The key to your specific industry analysis is a collection of decisions and educated guesses you’ll probably have to make for yourself. There are few pat answers. Maybe it’s easy parking, a great location, great reviews on Amazon or Yelp, or recommendations on social media. You can’t necessarily look this up. It’s the kind of educated guessing that makes some businesses more successful than others.

Main competitors

Do a very complete analysis of your main competitors. Make a list, determining who your main competitors are. What are the strengths and weaknesses of each?

Consider your competitors’:

  • Products
  • Pricing
  • Reputation
  • Management
  • Financial position
  • Channels of distribution
  • Brand awareness
  • Business development
  • Technology, or other factors that you feel are important
  • In what segments of the market do they operate? What seems to be their strategy? How much do they impact your products, and what threats and opportunities do they represent?

Finding competitive information

Competitive research starts with a good web search. Look up competitors’ websites and social media, then search for mentions, reviews, announcements, and even vacancies and job search information. An amazing array of competitive information is posted in plain sight, where anybody can find it.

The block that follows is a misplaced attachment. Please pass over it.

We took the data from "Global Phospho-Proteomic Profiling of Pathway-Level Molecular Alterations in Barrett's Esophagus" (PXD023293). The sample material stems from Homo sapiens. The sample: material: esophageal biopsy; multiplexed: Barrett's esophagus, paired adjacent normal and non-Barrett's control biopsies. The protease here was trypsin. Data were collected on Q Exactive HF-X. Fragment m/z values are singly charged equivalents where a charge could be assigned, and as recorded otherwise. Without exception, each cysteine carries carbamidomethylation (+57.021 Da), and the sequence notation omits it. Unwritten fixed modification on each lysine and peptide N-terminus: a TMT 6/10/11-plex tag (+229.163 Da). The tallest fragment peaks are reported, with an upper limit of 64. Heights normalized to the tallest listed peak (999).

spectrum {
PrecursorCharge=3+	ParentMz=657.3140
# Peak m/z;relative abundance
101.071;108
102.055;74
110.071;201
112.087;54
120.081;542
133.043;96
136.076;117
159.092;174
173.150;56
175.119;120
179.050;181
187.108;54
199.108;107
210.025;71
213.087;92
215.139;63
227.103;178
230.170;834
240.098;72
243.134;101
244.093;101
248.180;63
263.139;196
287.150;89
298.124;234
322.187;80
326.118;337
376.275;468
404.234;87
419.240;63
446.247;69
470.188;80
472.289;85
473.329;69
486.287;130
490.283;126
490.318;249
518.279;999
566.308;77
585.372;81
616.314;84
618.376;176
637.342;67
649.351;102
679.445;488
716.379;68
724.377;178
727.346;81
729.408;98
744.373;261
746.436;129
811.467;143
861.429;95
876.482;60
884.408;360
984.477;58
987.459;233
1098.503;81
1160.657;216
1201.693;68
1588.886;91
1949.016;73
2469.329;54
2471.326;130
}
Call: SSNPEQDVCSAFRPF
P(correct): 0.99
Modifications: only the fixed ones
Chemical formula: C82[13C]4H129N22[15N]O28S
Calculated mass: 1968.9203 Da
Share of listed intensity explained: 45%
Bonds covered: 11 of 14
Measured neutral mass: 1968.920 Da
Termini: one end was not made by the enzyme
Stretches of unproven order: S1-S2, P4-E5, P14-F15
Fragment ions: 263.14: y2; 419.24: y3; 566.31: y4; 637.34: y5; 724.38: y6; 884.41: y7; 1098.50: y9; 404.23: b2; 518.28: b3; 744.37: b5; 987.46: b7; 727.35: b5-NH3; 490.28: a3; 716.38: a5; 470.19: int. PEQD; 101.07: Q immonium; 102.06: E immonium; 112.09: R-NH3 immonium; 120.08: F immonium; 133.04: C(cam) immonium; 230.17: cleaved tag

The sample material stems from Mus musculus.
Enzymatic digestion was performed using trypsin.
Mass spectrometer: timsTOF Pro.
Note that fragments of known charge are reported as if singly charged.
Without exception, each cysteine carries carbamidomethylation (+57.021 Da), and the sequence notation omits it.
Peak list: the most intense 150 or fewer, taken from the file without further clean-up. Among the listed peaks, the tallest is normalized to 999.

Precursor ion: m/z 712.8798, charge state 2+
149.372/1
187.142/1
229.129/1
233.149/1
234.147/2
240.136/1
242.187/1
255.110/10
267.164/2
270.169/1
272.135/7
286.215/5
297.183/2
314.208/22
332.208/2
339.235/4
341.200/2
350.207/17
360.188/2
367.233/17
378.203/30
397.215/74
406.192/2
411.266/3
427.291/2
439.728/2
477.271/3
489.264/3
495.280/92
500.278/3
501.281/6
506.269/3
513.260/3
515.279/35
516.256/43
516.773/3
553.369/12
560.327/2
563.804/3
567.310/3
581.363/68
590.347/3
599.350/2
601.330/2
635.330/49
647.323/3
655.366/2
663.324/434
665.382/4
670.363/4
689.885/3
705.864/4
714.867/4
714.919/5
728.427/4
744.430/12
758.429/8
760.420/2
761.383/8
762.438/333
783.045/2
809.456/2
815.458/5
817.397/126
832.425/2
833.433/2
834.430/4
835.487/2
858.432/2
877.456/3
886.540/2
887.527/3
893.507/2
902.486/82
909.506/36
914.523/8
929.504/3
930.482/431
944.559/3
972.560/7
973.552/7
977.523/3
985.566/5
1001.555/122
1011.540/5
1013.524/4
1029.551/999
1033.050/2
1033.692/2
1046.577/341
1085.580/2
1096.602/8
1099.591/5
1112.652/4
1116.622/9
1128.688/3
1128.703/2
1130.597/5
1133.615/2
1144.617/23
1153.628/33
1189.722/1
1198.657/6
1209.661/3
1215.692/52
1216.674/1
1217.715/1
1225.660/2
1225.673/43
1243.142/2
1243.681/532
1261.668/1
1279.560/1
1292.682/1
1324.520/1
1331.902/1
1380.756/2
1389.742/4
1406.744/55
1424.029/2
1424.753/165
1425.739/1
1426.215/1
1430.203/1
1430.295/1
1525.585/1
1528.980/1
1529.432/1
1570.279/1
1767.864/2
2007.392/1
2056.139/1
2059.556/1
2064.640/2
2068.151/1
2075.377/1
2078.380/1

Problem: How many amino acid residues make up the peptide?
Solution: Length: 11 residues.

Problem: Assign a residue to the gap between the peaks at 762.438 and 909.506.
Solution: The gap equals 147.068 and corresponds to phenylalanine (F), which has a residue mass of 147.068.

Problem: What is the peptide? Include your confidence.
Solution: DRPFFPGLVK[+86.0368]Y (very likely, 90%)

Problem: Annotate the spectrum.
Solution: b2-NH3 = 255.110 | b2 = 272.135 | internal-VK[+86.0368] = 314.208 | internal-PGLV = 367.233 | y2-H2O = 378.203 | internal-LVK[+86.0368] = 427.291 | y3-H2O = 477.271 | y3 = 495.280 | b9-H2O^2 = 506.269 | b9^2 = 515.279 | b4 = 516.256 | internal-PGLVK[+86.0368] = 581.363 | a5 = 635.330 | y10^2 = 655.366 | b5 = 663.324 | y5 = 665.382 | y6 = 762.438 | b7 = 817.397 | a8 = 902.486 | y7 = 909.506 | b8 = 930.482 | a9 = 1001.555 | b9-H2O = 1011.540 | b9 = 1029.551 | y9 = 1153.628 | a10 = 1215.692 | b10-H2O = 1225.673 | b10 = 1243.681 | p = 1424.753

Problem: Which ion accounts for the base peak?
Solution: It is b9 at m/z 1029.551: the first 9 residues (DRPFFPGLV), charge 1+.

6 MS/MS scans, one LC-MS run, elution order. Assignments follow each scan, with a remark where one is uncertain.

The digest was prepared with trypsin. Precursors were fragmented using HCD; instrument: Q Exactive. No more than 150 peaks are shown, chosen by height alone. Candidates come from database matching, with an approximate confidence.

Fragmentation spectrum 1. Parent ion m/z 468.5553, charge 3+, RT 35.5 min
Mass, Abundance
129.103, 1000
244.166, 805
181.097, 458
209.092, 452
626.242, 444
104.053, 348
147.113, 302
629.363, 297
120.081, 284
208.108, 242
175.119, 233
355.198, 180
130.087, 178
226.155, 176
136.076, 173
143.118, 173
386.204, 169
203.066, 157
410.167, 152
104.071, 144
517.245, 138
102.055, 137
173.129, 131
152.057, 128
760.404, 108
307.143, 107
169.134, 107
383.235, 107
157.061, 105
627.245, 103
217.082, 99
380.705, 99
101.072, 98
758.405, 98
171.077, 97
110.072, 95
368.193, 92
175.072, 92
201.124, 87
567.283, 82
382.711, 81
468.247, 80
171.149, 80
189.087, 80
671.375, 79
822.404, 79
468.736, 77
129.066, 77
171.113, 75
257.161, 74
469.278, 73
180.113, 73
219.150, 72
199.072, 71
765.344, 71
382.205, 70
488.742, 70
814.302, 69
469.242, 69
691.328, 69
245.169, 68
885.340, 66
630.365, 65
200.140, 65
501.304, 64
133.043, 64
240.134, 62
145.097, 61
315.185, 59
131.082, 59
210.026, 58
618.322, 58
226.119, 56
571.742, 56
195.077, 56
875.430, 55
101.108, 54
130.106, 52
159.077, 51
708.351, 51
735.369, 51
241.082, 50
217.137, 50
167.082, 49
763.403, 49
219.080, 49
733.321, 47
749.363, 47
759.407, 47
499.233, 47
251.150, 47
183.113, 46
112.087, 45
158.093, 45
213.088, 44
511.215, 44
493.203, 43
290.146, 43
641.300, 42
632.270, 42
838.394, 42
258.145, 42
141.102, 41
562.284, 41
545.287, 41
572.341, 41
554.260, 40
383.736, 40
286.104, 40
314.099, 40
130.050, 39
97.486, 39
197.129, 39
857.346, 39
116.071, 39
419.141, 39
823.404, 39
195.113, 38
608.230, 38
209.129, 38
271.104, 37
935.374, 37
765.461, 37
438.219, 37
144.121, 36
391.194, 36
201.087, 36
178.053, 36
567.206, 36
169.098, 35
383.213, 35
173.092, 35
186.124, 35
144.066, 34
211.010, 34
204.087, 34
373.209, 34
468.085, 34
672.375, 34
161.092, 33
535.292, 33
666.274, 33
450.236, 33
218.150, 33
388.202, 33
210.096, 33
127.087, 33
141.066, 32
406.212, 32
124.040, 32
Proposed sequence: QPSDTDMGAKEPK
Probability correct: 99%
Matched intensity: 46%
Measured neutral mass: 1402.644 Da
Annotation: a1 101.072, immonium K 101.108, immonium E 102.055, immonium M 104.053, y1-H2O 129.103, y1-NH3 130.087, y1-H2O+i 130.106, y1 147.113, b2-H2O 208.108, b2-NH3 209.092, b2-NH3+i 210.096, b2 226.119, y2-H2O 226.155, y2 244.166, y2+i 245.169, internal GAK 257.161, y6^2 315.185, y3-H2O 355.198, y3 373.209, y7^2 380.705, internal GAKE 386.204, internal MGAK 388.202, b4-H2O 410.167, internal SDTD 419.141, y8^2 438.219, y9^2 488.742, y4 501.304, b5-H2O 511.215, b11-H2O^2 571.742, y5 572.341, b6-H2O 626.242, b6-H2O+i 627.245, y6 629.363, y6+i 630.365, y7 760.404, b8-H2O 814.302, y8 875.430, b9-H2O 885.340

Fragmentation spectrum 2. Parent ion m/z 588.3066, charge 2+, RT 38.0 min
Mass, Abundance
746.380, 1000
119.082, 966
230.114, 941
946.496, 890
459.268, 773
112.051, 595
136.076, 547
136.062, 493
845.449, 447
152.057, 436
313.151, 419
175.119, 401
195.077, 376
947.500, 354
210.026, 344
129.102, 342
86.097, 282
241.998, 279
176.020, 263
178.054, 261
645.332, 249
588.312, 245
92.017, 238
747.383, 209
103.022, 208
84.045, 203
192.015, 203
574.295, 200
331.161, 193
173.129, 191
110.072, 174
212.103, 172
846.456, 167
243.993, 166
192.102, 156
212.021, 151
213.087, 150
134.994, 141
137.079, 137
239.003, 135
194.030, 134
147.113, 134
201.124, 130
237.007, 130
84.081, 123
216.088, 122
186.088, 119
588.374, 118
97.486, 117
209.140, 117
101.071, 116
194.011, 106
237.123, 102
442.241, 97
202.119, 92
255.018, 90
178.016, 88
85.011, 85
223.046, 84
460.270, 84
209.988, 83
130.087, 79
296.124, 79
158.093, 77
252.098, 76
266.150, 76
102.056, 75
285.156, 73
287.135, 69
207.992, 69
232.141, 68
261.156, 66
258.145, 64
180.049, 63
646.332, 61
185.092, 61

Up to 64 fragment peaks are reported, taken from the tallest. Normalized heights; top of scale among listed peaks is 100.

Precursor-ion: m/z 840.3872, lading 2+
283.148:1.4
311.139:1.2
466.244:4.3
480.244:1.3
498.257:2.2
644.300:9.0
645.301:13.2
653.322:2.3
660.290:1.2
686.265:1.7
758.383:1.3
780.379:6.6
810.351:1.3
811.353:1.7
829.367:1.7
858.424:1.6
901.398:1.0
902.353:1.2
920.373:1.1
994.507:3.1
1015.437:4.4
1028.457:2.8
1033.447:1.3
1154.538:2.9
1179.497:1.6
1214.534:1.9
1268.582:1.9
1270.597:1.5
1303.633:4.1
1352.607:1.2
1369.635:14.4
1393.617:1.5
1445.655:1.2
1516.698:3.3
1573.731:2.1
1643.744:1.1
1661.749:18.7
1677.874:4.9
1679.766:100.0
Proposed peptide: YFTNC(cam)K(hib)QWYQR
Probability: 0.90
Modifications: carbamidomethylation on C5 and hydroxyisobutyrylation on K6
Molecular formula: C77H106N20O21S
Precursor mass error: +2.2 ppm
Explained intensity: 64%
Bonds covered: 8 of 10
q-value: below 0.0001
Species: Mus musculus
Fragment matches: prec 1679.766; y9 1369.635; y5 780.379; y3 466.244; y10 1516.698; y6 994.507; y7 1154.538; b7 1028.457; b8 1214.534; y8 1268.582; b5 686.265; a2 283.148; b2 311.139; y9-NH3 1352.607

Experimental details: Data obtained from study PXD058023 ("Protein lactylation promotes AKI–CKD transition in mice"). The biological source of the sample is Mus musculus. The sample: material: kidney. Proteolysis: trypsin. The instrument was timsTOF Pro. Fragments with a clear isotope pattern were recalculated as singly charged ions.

From, there, for a good review of additional sources of information, I suggest Practical Market Research Resources for Entrepreneurs, also here on Bplans.

Competitive matrix

A lot of businesses organize competitive analysis into a competitive matrix. The standard competitive matrix shows how different competitors stack up according to significant factors.

For more on that, you’ll want to refer to How to Use the Competitive Matrix to Explain Your Position in the Market, also here on Bplans. Or you can take the basic idea from this illustration:

features

Some people also use a SWOT analysis to think about competition in terms of opportunities and threats, the “OT” of SWOT. Opportunities and threats are generally taken as externals, which would include competition, so it’s valuable to run a SWOT analysis on your business to help figure this out.